The water should be soft and slightly acidic (pH 6.4 – 6.8). Temperatures of 77-84 F are fine; those at the Bronx Zoo thrived at 82-85 F.
The filter’s outflow should be gentle or diverted, as African Butterfly Fishes cannot abide strong currents. The tank, including places where filter tubes and wires exit the aquarium, must be well-covered to ensure that these talented jumpers remain confined.
Although aggression is reported, I’ve had no problem with groups of 6-8 in a well-planted 55 gallon aquarium. Surface cover (I used live Pothos plants) is important in providing sight barriers and cover when several are housed together.
African Butterfly Fishes have difficulty competing with active, surface feeding-fishes, and their long fin rays tempt fin-nippers. Fishes up to one-half their size, or even larger, will be consumed.
I have successfully kept them with Elephant Nosed Fishes and Giant African Fan Shrimp, which makes for an interesting tank. Please see the article linked below.
African Butterfly Fishes are surface-feeding specialists and will not dive for food. While some individuals will accept dry foods, they will not remain in top condition without live insects. Crickets, newly molted (white) mealworms, roaches, wax worms, earthworms and other commercially bred invertebrates are readily accepted, as are guppies and minnows. Insects that do not float should be offered via forceps.
Wild caught moths, ants, crane flies, beetles, and the like will elicit a very enthusiastic feeding response. The Zoo Med Bug Napper is an excellent flying insect trap that can be used to supplement the diets of all types of aquarium fishes. Please see the article below for more information on collecting insects for your fishes.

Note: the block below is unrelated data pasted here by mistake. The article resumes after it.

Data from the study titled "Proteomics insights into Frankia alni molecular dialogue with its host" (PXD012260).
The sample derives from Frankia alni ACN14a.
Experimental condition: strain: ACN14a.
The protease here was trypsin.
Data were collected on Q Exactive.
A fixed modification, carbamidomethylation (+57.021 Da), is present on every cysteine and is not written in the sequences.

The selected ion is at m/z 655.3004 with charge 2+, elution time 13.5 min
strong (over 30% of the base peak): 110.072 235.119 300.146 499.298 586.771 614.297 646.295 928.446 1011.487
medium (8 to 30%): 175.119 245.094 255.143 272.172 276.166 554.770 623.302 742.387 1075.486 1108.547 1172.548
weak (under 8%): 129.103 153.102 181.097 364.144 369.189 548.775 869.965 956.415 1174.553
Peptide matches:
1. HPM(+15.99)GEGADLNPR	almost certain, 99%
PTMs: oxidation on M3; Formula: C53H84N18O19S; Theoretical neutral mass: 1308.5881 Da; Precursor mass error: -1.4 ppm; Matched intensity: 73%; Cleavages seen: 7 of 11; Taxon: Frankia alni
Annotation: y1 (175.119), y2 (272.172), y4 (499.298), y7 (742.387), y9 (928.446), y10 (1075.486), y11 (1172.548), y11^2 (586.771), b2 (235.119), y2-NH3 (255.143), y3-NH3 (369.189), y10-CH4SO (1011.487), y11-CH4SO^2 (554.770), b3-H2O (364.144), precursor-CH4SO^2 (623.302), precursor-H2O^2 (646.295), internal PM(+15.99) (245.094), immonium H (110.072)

Canned insects and frozen insects provide a convenient means of increasing dietary variety.
Males may be distinguished by the indentation in the rear of the anal fin; individual rays in this area may appear to form a tube-like shape.
I’ve observed spontaneous spawning, but success is more likely if you allow the water level to drop several inches over a 2-3 week period while raising the temperature to 86 F. Some success has been had with water depths of 5-6 inches, but it is not known if this is essential. In the native habitat, the water’s pH likely becomes increasingly acidic during the dry season, so a slight drop in pH may help to bring your fishes into breeding condition. After holding them in shallow water for several weeks, the tank should be topped off to its former level.
Females will deposit several hundred floating eggs over a period of several days. The eggs, which gather about floating plants, should be removed lest they be consumed by the parents. Incubation time is 3-4 days.